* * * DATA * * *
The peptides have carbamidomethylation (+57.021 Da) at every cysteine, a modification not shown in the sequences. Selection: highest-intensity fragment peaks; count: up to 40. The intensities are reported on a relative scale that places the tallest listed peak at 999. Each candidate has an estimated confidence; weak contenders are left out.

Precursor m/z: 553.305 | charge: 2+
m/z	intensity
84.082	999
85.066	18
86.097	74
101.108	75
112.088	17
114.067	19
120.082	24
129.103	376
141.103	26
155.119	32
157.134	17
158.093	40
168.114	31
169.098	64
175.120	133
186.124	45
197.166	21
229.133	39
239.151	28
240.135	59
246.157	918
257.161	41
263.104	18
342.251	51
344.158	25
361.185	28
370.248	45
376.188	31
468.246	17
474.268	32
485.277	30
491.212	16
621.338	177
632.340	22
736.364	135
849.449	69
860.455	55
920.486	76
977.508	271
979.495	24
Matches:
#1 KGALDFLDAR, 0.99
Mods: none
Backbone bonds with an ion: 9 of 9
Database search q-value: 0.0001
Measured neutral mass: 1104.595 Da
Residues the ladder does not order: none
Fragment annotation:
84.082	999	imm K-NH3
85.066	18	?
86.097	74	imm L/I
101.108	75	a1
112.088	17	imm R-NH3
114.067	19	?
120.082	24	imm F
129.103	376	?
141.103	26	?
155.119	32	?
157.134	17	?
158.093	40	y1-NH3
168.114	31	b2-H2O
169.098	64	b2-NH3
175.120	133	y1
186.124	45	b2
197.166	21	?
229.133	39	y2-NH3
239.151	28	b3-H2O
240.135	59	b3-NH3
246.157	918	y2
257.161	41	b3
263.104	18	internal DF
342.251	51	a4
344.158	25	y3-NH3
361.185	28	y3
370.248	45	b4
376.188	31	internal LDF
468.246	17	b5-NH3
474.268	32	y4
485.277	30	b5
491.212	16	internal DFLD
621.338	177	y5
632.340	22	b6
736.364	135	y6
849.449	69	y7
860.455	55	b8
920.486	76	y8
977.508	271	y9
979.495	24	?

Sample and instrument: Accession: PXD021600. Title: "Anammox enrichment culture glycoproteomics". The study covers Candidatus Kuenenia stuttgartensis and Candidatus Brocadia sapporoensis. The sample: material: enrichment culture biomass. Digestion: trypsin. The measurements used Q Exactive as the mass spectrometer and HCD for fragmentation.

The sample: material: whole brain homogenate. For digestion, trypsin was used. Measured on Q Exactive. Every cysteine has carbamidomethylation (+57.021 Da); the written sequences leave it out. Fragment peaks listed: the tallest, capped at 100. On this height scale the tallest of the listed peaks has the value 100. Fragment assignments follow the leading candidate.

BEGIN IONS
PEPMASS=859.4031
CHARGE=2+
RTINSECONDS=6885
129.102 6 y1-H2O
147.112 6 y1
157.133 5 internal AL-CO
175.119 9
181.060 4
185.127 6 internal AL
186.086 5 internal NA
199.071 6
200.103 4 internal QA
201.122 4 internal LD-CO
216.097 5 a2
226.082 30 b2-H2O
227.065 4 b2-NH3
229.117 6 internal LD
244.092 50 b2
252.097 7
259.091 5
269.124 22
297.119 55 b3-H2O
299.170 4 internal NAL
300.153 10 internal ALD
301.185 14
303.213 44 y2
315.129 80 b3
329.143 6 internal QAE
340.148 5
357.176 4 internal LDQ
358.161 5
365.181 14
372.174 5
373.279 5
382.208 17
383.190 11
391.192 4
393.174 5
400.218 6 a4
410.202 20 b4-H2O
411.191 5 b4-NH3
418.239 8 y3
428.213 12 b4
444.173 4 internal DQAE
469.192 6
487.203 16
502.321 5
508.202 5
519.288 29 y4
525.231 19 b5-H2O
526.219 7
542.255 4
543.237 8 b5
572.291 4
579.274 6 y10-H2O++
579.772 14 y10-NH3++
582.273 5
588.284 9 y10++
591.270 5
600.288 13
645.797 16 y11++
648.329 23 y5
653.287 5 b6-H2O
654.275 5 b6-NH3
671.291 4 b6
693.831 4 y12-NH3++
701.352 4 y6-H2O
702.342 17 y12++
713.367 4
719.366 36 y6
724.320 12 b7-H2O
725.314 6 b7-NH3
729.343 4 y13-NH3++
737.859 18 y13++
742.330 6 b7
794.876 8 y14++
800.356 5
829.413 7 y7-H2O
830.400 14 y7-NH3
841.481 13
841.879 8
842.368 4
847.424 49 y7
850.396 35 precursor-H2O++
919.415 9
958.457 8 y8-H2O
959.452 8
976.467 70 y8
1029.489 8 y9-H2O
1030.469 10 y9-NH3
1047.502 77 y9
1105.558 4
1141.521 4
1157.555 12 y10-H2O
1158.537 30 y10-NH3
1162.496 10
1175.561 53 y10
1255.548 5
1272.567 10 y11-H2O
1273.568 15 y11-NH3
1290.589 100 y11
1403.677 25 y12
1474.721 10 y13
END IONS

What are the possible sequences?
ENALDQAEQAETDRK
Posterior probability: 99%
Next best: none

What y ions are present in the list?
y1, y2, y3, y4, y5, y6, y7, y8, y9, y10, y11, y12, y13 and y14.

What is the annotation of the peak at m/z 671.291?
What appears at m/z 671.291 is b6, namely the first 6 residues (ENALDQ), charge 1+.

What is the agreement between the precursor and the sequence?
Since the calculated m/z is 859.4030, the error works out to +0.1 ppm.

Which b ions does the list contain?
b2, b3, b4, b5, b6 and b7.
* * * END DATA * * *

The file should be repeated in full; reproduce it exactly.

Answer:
The peptides have carbamidomethylation (+57.021 Da) at every cysteine, a modification not shown in the sequences. Selection: highest-intensity fragment peaks; count: up to 40. The intensities are reported on a relative scale that places the tallest listed peak at 999. Each candidate has an estimated confidence; weak contenders are left out.

Precursor m/z: 553.305 | charge: 2+
m/z	intensity
84.082	999
85.066	18
86.097	74
101.108	75
112.088	17
114.067	19
120.082	24
129.103	376
141.103	26
155.119	32
157.134	17
158.093	40
168.114	31
169.098	64
175.120	133
186.124	45
197.166	21
229.133	39
239.151	28
240.135	59
246.157	918
257.161	41
263.104	18
342.251	51
344.158	25
361.185	28
370.248	45
376.188	31
468.246	17
474.268	32
485.277	30
491.212	16
621.338	177
632.340	22
736.364	135
849.449	69
860.455	55
920.486	76
977.508	271
979.495	24
Matches:
#1 KGALDFLDAR, 0.99
Mods: none
Backbone bonds with an ion: 9 of 9
Database search q-value: 0.0001
Measured neutral mass: 1104.595 Da
Residues the ladder does not order: none
Fragment annotation:
84.082	999	imm K-NH3
85.066	18	?
86.097	74	imm L/I
101.108	75	a1
112.088	17	imm R-NH3
114.067	19	?
120.082	24	imm F
129.103	376	?
141.103	26	?
155.119	32	?
157.134	17	?
158.093	40	y1-NH3
168.114	31	b2-H2O
169.098	64	b2-NH3
175.120	133	y1
186.124	45	b2
197.166	21	?
229.133	39	y2-NH3
239.151	28	b3-H2O
240.135	59	b3-NH3
246.157	918	y2
257.161	41	b3
263.104	18	internal DF
342.251	51	a4
344.158	25	y3-NH3
361.185	28	y3
370.248	45	b4
376.188	31	internal LDF
468.246	17	b5-NH3
474.268	32	y4
485.277	30	b5
491.212	16	internal DFLD
621.338	177	y5
632.340	22	b6
736.364	135	y6
849.449	69	y7
860.455	55	b8
920.486	76	y8
977.508	271	y9
979.495	24	?

Sample and instrument: Accession: PXD021600. Title: "Anammox enrichment culture glycoproteomics". The study covers Candidatus Kuenenia stuttgartensis and Candidatus Brocadia sapporoensis. The sample: material: enrichment culture biomass. Digestion: trypsin. The measurements used Q Exactive as the mass spectrometer and HCD for fragmentation.

The sample: material: whole brain homogenate. For digestion, trypsin was used. Measured on Q Exactive. Every cysteine has carbamidomethylation (+57.021 Da); the written sequences leave it out. Fragment peaks listed: the tallest, capped at 100. On this height scale the tallest of the listed peaks has the value 100. Fragment assignments follow the leading candidate.

BEGIN IONS
PEPMASS=859.4031
CHARGE=2+
RTINSECONDS=6885
129.102 6 y1-H2O
147.112 6 y1
157.133 5 internal AL-CO
175.119 9
181.060 4
185.127 6 internal AL
186.086 5 internal NA
199.071 6
200.103 4 internal QA
201.122 4 internal LD-CO
216.097 5 a2
226.082 30 b2-H2O
227.065 4 b2-NH3
229.117 6 internal LD
244.092 50 b2
252.097 7
259.091 5
269.124 22
297.119 55 b3-H2O
299.170 4 internal NAL
300.153 10 internal ALD
301.185 14
303.213 44 y2
315.129 80 b3
329.143 6 internal QAE
340.148 5
357.176 4 internal LDQ
358.161 5
365.181 14
372.174 5
373.279 5
382.208 17
383.190 11
391.192 4
393.174 5
400.218 6 a4
410.202 20 b4-H2O
411.191 5 b4-NH3
418.239 8 y3
428.213 12 b4
444.173 4 internal DQAE
469.192 6
487.203 16
502.321 5
508.202 5
519.288 29 y4
525.231 19 b5-H2O
526.219 7
542.255 4
543.237 8 b5
572.291 4
579.274 6 y10-H2O++
579.772 14 y10-NH3++
582.273 5
588.284 9 y10++
591.270 5
600.288 13
645.797 16 y11++
648.329 23 y5
653.287 5 b6-H2O
654.275 5 b6-NH3
671.291 4 b6
693.831 4 y12-NH3++
701.352 4 y6-H2O
702.342 17 y12++
713.367 4
719.366 36 y6
724.320 12 b7-H2O
725.314 6 b7-NH3
729.343 4 y13-NH3++
737.859 18 y13++
742.330 6 b7
794.876 8 y14++
800.356 5
829.413 7 y7-H2O
830.400 14 y7-NH3
841.481 13
841.879 8
842.368 4
847.424 49 y7
850.396 35 precursor-H2O++
919.415 9
958.457 8 y8-H2O
959.452 8
976.467 70 y8
1029.489 8 y9-H2O
1030.469 10 y9-NH3
1047.502 77 y9
1105.558 4
1141.521 4
1157.555 12 y10-H2O
1158.537 30 y10-NH3
1162.496 10
1175.561 53 y10
1255.548 5
1272.567 10 y11-H2O
1273.568 15 y11-NH3
1290.589 100 y11
1403.677 25 y12
1474.721 10 y13
END IONS

What are the possible sequences?
ENALDQAEQAETDRK
Posterior probability: 99%
Next best: none

What y ions are present in the list?
y1, y2, y3, y4, y5, y6, y7, y8, y9, y10, y11, y12, y13 and y14.

What is the annotation of the peak at m/z 671.291?
What appears at m/z 671.291 is b6, namely the first 6 residues (ENALDQ), charge 1+.

What is the agreement between the precursor and the sequence?
Since the calculated m/z is 859.4030, the error works out to +0.1 ppm.

Which b ions does the list contain?
b2, b3, b4, b5, b6 and b7.